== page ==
Invokana trial stopped early after success in slowing kidney disease progression

Jack Woodfield
Tue, 17 Jul 2018
Invokana trial stopped early after success in slowing kidney disease progression
The diabetes drug Invokana has been found to slow the progression of chronic kidney disease (CKD), a relatively common complication of type 2 diabetes.

Invokana (canagliflozin) is an SGLT2 inhibitor that is prescribed alongside diet and exercise to help lower blood sugar levels in people with type 2 diabetes.

The drug has previously been linked with improved kidney outcomes, including within the recent CANVAS trials when Invokana slowed kidney function loss in type 2 diabetes.

The new CREDENCE study showed evidence that Invokana could help to prevent CKD occurring. The findings were positive enough for the study to be stopped early. CREDENCE stands for Canagliflozin and Renal Events in Diabetes with Established Nephropathy Clinical Evaluation.

"We have accepted the advice of the Independent Data Monitoring Committee to stop the CREDENCE trial early due to demonstration of efficacy, and look forward to sharing the findings as soon as possible," said Professor Vlado Perkovic, the CREDENCE steering committee co-chair and professor of medicine at the University of New South Wales, Sydney.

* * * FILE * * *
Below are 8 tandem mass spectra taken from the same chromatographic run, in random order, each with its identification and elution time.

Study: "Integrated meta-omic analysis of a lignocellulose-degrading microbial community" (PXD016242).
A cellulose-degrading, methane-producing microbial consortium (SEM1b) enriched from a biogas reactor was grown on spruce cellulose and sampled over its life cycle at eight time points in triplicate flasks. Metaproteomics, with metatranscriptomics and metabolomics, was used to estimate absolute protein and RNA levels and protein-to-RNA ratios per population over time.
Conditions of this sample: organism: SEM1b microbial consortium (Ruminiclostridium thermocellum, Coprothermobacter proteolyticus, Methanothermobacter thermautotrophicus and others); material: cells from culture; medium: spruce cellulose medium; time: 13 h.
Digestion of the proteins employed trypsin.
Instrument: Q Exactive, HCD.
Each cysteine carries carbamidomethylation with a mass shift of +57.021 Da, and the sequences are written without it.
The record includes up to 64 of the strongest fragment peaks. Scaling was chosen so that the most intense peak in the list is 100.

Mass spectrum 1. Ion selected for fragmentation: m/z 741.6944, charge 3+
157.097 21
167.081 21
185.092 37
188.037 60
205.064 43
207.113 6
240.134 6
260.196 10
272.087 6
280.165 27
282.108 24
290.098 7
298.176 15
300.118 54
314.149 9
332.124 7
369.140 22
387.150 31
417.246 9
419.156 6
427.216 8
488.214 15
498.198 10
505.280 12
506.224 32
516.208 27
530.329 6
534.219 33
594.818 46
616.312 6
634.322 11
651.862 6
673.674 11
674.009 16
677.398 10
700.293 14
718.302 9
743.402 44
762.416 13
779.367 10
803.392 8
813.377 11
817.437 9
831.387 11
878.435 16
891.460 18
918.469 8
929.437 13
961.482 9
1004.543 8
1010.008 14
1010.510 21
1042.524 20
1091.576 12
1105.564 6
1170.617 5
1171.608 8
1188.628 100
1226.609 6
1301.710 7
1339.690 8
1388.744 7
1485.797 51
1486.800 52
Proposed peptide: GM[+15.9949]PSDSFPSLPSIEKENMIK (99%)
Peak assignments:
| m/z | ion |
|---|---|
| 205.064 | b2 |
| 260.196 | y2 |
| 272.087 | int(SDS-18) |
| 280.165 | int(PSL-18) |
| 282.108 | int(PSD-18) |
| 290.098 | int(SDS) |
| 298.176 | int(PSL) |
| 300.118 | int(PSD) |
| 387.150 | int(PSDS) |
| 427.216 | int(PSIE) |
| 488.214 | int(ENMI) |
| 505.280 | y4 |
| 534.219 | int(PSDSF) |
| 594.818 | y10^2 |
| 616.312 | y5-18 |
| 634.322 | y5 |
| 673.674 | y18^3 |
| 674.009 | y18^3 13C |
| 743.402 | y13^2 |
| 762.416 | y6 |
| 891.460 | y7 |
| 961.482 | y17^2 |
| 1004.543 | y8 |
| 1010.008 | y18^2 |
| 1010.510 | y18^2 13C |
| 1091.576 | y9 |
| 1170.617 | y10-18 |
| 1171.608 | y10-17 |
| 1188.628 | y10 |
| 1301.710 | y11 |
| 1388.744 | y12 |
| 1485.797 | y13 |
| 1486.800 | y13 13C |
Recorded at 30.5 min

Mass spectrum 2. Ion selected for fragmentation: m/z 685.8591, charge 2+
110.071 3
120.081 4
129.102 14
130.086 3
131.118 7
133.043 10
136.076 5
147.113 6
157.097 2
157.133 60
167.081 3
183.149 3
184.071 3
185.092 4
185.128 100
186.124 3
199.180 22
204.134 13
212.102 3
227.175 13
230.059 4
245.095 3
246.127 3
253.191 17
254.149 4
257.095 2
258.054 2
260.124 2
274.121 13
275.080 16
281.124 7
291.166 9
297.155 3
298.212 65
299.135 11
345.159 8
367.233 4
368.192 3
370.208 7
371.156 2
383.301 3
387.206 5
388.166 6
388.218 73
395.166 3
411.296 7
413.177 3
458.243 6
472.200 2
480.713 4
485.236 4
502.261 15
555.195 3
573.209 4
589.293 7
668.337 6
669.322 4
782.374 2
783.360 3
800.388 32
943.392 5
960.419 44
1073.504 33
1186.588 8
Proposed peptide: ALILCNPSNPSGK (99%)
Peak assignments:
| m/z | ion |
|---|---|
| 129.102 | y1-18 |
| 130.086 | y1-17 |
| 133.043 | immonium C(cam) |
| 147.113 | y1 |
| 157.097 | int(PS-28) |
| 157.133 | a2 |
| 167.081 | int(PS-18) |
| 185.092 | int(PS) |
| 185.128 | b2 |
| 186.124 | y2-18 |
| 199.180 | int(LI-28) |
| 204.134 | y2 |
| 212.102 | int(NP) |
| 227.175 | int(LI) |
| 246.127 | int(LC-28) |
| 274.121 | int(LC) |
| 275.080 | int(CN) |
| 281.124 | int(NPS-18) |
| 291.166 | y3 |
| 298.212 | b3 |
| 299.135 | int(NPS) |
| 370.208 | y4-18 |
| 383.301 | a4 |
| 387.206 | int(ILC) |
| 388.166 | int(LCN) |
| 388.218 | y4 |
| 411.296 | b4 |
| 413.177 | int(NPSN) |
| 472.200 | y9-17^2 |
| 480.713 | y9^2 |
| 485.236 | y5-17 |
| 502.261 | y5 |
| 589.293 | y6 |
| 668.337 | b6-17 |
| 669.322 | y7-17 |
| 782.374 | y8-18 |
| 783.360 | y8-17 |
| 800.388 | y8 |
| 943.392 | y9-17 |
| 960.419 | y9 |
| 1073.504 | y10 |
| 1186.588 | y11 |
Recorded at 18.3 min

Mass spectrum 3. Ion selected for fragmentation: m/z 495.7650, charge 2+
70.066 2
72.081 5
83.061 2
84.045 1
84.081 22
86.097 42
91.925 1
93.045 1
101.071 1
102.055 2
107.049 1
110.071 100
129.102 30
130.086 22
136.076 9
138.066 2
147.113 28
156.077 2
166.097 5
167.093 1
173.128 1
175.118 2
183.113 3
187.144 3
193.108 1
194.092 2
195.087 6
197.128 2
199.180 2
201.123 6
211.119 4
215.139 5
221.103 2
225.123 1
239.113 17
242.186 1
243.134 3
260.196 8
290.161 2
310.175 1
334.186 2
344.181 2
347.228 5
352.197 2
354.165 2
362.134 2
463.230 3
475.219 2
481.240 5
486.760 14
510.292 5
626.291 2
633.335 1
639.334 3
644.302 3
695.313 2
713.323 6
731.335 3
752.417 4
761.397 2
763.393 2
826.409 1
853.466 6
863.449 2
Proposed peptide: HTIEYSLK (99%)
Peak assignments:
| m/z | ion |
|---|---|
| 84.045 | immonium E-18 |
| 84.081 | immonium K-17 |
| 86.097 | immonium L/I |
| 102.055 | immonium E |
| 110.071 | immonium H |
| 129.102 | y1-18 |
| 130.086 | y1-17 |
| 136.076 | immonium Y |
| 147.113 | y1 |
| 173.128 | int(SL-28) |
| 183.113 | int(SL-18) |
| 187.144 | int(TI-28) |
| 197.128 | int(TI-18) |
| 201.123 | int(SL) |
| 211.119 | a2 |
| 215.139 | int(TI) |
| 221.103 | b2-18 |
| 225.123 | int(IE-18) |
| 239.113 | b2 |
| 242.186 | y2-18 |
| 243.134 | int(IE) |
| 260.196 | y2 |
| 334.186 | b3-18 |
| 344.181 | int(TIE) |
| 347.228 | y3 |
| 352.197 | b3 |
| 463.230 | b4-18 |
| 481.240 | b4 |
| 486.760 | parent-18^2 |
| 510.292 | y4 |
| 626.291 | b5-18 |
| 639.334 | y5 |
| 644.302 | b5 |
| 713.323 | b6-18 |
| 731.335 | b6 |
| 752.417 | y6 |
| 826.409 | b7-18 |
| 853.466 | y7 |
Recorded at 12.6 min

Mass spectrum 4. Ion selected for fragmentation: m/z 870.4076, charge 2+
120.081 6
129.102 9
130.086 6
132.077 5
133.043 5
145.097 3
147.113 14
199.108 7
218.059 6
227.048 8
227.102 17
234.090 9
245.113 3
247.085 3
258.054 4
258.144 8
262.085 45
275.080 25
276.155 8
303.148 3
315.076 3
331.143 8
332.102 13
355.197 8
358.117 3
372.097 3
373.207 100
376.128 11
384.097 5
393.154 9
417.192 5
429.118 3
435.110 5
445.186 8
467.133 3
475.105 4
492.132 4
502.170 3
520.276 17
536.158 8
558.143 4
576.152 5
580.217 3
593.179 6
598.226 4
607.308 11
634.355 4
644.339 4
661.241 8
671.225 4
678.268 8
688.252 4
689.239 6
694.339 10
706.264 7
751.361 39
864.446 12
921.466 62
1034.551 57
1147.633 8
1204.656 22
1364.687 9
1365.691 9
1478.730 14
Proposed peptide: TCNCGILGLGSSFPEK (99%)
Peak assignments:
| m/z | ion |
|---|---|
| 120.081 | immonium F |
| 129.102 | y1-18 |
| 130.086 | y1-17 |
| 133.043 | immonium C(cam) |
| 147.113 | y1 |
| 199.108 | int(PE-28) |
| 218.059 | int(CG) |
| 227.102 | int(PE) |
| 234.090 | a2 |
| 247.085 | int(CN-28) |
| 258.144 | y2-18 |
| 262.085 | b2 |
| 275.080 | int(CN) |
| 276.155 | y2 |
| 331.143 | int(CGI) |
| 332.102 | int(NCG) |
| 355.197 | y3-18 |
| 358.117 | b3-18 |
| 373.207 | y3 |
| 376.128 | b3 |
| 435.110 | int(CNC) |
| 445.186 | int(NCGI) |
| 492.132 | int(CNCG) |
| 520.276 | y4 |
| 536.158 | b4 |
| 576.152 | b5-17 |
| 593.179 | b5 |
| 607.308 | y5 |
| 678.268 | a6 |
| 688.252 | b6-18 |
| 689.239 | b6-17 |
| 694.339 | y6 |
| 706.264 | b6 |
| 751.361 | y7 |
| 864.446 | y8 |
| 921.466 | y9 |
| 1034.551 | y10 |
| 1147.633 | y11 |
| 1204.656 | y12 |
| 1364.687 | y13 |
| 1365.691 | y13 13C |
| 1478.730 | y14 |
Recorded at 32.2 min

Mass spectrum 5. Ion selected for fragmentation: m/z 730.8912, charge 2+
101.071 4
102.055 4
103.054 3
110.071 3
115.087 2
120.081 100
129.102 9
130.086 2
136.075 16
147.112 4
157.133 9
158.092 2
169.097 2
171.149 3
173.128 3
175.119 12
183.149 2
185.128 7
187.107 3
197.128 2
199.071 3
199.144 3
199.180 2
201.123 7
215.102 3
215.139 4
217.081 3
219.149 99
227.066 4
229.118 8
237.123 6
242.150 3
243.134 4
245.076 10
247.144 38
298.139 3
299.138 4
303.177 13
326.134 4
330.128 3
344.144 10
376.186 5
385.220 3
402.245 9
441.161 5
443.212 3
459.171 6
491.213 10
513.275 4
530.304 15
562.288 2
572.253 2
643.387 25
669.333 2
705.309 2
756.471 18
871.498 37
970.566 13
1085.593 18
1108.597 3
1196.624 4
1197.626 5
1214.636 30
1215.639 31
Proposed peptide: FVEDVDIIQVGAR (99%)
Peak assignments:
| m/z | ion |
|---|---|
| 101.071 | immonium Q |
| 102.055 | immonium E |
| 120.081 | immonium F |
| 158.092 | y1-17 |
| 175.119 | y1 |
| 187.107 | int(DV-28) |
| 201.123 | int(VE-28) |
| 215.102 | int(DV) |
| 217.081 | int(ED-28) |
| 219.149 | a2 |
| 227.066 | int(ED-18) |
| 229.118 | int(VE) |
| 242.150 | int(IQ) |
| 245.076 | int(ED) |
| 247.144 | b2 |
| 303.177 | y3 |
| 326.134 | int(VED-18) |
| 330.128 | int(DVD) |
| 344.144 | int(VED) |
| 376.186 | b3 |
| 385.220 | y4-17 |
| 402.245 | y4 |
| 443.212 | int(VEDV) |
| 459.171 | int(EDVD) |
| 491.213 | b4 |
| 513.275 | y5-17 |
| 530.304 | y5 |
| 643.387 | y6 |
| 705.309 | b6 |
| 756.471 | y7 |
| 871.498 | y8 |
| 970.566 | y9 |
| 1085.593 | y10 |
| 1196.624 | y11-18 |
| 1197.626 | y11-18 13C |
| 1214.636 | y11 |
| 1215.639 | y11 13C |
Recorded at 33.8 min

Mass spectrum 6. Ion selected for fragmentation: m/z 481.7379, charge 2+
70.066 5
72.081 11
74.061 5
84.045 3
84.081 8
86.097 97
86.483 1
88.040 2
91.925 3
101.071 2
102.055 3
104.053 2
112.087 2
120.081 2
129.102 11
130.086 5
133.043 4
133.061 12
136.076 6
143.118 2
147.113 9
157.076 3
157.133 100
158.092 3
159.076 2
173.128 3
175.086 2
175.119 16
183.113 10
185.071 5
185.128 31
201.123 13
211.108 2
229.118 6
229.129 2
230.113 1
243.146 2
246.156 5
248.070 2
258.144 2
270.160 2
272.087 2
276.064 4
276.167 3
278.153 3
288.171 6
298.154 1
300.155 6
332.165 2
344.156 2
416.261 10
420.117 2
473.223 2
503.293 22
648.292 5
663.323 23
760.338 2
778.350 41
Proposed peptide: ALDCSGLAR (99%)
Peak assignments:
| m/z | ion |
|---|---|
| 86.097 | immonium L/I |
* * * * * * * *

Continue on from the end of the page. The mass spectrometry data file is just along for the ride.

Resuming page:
The trial had enrolled around 4,400 people with type 2 diabetes and CKD who were randomised to receive canagliflozin or placebo.

Results suggested the drug was successful in meeting pre-specified criteria for end-stage kidney disease and renal or cardiovascular (CV) death, when used in addition to standard care.

People with type 2 diabetes face an increased risk of CKD, and researchers are keen for these findings to open up a new treatment option.

"This huge unmet need is why it was so important for us to initiate the landmark CREDENCE renal outcomes trial over four years ago," added Prof Perkovic.

Although it has been shown to slow CKD progression, Invokana is associated with side effects which should be accounted for, including a greater risk of lower-limb amputation, dehydration, yeast infections and diabetic ketoacidosis (DKA).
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